A WOMAN set fire to her council house home after lighting up a hairspray as a 'flame-thrower', a court heard.

Prosecutors said that neighbours claimed to hear a 'big explosion' before the blaze tore through the Oxford house.

Alice Robinson denies arson with intent to endanger life, and an alternative count of 'arson reckless as to whether life was endangered'.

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The 28-year-old of Aldrich Road in Sunnymead, north Oxford, began her trial at Oxford Crown Court yesterday.

Outlining the case, prosecutor Steven Talbot-Hadley said the incident took place at her home on the night of December 3 last year.

He said that Robinson had been rehoused following a fire at another property in June.

She moved in to the first floor address, which was part of a semi-detached house owned by Oxford City Council made up of four separate bedsits.

On the night of the fire, the jury heard, an acquaintance of Robinson's said he had been to a pub with her, and they both returned to the house together.

He said he remembered the sound of a person or people 'banging and kicking on the front door' and that Robinson was worried those making the noise could get inside.

That witness claimed, prosecutors said, that Robinson then began 'lighting' deodorant and a hair spray.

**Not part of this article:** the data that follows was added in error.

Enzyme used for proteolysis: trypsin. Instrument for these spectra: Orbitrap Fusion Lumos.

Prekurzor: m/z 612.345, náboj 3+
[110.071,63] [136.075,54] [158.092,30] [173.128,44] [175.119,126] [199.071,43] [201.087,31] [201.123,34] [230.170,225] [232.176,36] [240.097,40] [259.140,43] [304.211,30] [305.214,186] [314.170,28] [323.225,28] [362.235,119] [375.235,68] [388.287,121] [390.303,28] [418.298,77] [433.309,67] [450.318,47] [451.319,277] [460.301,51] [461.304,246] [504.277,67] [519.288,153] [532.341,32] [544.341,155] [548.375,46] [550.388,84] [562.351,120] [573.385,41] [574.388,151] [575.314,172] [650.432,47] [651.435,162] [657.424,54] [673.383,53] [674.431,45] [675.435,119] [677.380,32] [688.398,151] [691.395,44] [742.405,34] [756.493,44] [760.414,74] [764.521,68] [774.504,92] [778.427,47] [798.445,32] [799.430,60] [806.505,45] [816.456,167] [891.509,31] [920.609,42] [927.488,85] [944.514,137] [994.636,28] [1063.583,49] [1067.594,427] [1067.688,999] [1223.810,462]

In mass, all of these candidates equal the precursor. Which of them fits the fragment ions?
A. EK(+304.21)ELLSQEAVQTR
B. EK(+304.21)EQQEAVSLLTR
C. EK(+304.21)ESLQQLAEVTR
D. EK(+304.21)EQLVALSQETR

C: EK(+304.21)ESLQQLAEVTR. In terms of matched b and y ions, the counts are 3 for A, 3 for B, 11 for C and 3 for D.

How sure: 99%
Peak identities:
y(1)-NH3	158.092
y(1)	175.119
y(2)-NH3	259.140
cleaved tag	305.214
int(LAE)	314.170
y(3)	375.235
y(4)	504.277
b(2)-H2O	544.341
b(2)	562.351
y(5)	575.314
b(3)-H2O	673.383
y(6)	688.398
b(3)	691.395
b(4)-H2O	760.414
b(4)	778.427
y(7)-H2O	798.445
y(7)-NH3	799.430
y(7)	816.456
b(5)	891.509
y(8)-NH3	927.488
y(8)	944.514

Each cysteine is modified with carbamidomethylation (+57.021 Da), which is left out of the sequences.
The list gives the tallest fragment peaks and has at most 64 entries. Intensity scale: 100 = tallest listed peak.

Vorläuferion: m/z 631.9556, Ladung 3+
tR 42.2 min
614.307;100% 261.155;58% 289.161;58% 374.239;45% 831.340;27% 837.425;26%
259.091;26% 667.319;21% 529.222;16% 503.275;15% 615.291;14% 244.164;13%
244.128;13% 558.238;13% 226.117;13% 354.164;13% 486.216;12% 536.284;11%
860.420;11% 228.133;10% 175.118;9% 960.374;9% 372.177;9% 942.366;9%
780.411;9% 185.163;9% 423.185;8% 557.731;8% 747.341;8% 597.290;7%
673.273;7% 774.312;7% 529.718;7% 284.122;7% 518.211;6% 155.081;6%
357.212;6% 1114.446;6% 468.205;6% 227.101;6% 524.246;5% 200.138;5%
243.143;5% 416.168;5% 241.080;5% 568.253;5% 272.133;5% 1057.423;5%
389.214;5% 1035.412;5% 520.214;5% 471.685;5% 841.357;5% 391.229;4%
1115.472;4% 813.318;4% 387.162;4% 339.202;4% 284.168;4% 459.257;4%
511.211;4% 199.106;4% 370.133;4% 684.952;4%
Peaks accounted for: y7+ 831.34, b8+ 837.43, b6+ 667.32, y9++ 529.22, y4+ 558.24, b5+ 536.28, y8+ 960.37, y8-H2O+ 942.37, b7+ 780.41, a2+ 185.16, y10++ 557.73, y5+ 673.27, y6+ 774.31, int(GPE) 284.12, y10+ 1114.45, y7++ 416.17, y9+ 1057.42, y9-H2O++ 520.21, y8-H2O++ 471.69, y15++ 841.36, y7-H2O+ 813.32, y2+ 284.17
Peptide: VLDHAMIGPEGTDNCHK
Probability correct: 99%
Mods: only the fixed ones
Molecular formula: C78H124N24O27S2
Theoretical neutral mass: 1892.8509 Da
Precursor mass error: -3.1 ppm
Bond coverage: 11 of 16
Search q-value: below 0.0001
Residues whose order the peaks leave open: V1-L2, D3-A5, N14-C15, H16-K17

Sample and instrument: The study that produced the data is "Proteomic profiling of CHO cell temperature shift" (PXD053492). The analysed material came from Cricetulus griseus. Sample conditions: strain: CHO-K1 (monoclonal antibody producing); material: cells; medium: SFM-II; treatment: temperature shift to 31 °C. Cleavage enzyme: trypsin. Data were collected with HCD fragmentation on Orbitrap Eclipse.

He said she used his lighter on the spray which was referred to as a 'flame-thrower.'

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Another eye-witness, prosecutors said, heard a 'big explosion' from the first floor window.

One man claimed to have seen Robinson smoking a cigarette at her window before the blaze, the jury was told.

Four fire crews attended the blaze at the home and investigators went on to assess the scene.

Prosecutors said that an exploded aerosol was found at the house along with one that had 'failed to rupture.'

Investigators said that the most likely cause of the blaze was 'deliberate ignition.'

After Robinson was interviewed by police, prosecutors said, she didn't answer any of the questions put to her. Instead she gave a 'prepared statement', outlining her position.

From that statement the jury heard that Robinson claimed she had been drinking with a friend that day.

She said that she was 'very drunk' and left her home after hearing the fire alarm.

Robinson claimed, prosecutors said: "I don't know how the fire started."

She denies all wrongdoing and the trial, expected to last a week, continues.